The Turnbull government’s so-called razor gang is meeting to fine-tune the details of next month’s Budget.
Housing affordability is expected to be a focus.
But the Coalition is divided over a rumoured plan to allow young first-home buyers to spend money from their superannuation on a deposit.
Assistant health minister, Nationals MP David Gillespie, is the latest to speak out.
“I tend to think it’s a good idea. A lot of the physical barriers to home ownership is getting that initial deposit together. And if one’s super fund could, for a period of time, contribute capital into that, and then return it to the super fund later on once you’re established, I can’t see any problem in it.”
And he’s not the only one.
Half-a-dozen Coalition MPs and senators have publicly voiced support for the plan, including cabinet minister Matt Canavan and former prime minister Tony Abbott.
Christopher Pyne has criticised his colleagues for speaking out of turn.
“It’s a great pity that colleagues run these debates publicly. Whether they attach their name to them, which I think is much more respectable, or do so anonymously. The budget process should be managed behind closed doors and on Budget night it should be revealed to the people.”
Mr Pyne launched a vigorous defence of the status quo, saying superannuation should be reserved for retirement, and nothing else.
“Our superannuation system is the envy of the world, and those people who seek to fiddle with it are putting that at risk. And there is no evidence to suggest that if superannuation was able to be used for housing, that would somehow bring house prices down.”
The idea of letting young people dip into their retirement savings has been blasted by industry super funds and several leading economists.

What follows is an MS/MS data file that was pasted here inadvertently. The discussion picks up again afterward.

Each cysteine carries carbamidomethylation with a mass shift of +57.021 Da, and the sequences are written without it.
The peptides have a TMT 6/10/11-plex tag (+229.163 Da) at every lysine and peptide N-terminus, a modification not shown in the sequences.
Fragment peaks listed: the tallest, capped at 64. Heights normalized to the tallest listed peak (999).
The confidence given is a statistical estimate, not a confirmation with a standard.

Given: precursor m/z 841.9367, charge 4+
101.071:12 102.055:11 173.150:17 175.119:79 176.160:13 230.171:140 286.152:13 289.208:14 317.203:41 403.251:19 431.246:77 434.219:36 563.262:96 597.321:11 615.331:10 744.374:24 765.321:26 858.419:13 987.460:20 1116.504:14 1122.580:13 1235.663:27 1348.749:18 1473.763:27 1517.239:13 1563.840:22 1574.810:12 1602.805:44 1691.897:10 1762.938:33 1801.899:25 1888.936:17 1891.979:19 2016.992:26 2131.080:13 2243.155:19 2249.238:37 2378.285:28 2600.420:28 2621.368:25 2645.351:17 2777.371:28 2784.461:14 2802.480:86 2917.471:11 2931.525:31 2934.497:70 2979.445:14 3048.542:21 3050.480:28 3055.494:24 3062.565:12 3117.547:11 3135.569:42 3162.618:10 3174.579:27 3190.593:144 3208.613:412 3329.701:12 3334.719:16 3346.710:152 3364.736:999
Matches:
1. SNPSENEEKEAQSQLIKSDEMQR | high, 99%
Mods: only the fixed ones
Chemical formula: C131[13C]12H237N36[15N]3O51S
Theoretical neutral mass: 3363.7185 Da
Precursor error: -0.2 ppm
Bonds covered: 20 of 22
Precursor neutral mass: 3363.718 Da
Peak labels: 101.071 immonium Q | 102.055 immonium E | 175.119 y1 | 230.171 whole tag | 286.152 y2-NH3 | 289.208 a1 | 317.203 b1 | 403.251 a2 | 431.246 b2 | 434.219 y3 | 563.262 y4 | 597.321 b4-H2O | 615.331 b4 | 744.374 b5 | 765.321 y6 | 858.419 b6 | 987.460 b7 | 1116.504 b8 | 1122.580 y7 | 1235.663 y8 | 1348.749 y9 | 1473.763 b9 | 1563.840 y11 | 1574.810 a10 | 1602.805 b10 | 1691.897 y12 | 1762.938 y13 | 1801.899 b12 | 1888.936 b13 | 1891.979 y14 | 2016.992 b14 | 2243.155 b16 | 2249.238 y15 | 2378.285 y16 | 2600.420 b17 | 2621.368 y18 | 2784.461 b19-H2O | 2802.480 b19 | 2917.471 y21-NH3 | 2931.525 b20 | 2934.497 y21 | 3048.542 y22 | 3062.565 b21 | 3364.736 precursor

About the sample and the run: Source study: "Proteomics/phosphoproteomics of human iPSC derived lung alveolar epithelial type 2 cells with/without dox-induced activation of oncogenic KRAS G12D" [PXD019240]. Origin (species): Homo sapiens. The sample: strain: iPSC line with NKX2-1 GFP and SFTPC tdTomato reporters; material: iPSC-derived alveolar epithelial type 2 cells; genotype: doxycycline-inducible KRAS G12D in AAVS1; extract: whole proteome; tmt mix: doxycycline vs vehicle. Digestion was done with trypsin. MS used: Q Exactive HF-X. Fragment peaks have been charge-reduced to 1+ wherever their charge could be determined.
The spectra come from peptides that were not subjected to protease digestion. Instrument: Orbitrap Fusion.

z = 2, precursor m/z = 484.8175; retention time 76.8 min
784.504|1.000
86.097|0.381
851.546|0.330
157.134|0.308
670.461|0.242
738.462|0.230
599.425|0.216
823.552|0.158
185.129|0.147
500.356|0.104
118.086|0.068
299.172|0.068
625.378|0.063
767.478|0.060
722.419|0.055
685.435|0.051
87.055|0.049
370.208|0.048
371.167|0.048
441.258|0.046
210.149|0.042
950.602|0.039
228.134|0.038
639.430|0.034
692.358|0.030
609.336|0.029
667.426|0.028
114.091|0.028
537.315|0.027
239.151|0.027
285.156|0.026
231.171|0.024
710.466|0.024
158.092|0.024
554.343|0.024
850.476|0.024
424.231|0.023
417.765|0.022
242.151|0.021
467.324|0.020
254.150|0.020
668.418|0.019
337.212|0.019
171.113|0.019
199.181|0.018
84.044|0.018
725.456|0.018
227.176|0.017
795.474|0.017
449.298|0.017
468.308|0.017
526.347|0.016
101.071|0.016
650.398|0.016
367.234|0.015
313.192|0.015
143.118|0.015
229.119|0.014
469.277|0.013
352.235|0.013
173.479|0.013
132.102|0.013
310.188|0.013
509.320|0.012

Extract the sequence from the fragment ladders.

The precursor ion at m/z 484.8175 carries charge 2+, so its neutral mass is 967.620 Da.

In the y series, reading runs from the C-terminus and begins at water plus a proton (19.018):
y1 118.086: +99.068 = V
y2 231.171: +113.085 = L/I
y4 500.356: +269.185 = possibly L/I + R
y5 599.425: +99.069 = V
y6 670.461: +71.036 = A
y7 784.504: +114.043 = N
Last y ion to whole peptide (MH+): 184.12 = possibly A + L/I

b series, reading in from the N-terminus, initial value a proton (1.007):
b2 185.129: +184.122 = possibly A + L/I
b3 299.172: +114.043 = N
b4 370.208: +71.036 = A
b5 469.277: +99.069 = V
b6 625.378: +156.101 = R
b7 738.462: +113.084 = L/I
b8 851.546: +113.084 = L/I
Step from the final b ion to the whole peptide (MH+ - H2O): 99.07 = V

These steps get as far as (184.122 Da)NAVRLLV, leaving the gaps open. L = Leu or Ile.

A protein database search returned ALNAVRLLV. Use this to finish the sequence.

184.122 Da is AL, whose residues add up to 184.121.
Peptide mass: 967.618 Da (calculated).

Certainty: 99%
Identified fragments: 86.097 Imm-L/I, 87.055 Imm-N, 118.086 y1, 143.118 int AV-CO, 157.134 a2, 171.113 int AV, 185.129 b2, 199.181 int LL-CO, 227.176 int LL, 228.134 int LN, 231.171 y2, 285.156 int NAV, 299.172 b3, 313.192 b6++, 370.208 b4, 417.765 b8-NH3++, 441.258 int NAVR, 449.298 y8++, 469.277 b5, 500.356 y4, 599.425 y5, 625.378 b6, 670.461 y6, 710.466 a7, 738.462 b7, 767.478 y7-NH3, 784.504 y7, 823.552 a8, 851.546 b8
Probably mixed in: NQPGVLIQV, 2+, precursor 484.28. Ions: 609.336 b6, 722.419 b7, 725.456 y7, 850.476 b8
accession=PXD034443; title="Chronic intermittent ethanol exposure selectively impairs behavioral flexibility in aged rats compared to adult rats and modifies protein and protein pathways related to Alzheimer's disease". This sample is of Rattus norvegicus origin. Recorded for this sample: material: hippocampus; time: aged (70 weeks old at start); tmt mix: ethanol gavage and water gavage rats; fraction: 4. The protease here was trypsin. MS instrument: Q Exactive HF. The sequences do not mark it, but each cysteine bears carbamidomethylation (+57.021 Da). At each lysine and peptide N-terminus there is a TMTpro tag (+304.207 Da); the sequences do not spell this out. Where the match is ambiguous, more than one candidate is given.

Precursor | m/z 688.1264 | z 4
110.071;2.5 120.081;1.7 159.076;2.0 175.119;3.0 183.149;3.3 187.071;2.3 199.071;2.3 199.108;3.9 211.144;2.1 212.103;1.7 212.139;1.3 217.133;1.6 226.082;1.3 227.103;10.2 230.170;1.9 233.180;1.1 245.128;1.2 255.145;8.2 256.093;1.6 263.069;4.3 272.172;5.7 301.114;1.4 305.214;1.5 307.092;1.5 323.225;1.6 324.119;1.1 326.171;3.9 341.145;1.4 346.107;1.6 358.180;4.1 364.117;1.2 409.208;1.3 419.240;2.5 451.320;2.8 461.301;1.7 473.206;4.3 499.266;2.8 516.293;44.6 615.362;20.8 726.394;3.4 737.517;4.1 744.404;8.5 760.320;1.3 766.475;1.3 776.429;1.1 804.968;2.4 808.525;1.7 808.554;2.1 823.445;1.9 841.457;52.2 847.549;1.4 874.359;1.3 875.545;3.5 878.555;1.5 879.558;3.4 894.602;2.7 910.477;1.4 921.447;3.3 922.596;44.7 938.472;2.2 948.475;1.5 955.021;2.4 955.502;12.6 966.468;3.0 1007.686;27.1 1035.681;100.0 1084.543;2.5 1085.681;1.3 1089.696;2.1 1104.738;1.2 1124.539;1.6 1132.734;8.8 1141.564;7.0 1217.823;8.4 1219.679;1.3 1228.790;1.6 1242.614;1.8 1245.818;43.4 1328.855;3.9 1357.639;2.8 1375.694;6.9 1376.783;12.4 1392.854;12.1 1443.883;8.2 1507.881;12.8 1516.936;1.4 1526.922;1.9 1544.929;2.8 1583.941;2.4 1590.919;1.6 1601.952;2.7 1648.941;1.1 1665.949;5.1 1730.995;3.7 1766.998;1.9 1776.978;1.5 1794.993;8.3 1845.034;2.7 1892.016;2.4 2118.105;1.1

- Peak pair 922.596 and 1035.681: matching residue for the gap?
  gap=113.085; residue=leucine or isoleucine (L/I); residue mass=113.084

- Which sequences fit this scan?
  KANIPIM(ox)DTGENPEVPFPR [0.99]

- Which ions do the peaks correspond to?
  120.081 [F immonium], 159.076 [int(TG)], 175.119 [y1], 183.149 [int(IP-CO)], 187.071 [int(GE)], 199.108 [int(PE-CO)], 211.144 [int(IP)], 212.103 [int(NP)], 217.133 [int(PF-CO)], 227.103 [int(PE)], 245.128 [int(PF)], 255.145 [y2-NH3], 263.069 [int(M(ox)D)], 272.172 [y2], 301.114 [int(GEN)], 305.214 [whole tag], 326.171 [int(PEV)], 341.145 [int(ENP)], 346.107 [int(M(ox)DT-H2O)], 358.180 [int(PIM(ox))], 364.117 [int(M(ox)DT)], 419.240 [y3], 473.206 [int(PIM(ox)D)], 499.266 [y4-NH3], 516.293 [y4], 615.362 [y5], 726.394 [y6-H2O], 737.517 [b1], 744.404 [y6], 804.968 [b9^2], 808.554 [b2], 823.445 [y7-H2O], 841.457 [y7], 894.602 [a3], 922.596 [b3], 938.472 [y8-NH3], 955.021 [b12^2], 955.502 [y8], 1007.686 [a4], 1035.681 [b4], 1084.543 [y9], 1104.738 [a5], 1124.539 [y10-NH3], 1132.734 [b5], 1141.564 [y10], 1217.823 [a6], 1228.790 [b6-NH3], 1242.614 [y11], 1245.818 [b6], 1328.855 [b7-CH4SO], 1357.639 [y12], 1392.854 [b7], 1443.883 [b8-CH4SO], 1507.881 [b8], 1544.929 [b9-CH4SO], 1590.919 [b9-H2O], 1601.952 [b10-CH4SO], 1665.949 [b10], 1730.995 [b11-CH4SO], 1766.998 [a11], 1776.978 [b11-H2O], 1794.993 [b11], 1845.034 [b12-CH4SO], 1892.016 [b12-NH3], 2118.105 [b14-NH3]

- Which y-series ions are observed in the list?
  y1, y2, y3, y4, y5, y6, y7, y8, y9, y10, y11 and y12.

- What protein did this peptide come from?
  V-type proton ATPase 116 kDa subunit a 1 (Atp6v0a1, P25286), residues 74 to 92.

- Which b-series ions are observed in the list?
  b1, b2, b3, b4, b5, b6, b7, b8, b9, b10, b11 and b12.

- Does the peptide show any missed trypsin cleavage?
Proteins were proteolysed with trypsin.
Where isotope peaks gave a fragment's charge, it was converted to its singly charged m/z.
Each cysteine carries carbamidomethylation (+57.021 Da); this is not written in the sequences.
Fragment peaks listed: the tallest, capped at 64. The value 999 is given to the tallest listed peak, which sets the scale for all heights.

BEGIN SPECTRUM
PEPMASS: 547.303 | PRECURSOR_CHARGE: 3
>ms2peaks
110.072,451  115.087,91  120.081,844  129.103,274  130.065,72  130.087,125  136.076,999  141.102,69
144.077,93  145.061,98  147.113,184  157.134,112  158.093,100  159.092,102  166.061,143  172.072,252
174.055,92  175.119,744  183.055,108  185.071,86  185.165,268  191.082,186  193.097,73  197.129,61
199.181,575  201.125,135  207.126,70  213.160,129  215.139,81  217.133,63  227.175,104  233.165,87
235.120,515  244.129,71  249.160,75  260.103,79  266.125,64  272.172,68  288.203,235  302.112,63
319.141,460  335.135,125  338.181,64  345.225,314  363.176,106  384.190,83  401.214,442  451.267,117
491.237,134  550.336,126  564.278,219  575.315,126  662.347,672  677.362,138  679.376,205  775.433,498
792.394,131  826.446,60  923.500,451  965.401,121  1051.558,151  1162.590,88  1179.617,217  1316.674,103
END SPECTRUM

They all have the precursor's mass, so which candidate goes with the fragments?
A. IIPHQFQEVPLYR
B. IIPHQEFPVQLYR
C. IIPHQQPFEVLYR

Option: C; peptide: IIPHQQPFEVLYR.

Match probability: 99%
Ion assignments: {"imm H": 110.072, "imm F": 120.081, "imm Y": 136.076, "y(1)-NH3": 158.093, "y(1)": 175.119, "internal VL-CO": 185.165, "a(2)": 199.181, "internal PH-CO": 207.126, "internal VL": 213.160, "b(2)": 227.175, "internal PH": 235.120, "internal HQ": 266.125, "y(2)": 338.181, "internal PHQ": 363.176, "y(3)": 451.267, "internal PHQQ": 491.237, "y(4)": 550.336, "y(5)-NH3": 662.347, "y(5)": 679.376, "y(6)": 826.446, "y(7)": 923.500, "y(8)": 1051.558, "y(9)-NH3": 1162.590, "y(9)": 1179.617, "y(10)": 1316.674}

They argue the scheme would only add further heat to the property market and drive prices higher.
Existing home owners would benefit, as prospective buyers would turn up to auctions with more capital at their disposal.
Prime Minister Malcolm Turnbull has previously described it as a “thoroughly bad idea”.
And Immigration minister Peter Dutton says he’s right.
“I think the Prime Minister’s made the right call. Now, people have rightly explored options about what you can do around housing affordability. Ruled out negative gearing. And the PM now has dealt with this issue as well so there are other ways that you can provide help but you don’t want to fuel prices, you don’t want to create a situation that’s worse than what we’ve got at the moment.”
The Opposition is pushing its alternative plan to make housing more affordable, by reducing negative gearing tax concessions for property investors.
Labor MP Chris Bowen attacked the apparent division within the government.
“Today the dysfunction and chaos at the heart of the Turnbull Government’s economic policy falls to a new low. We have an expenditure review committee meeting of the cabinet meeting today in this building, where ministers are positioning publicly and undermining each other publicly in the lead-up to that meeting.”
The details of the government’s housing affordability package will be revealed in the Budget on May 9.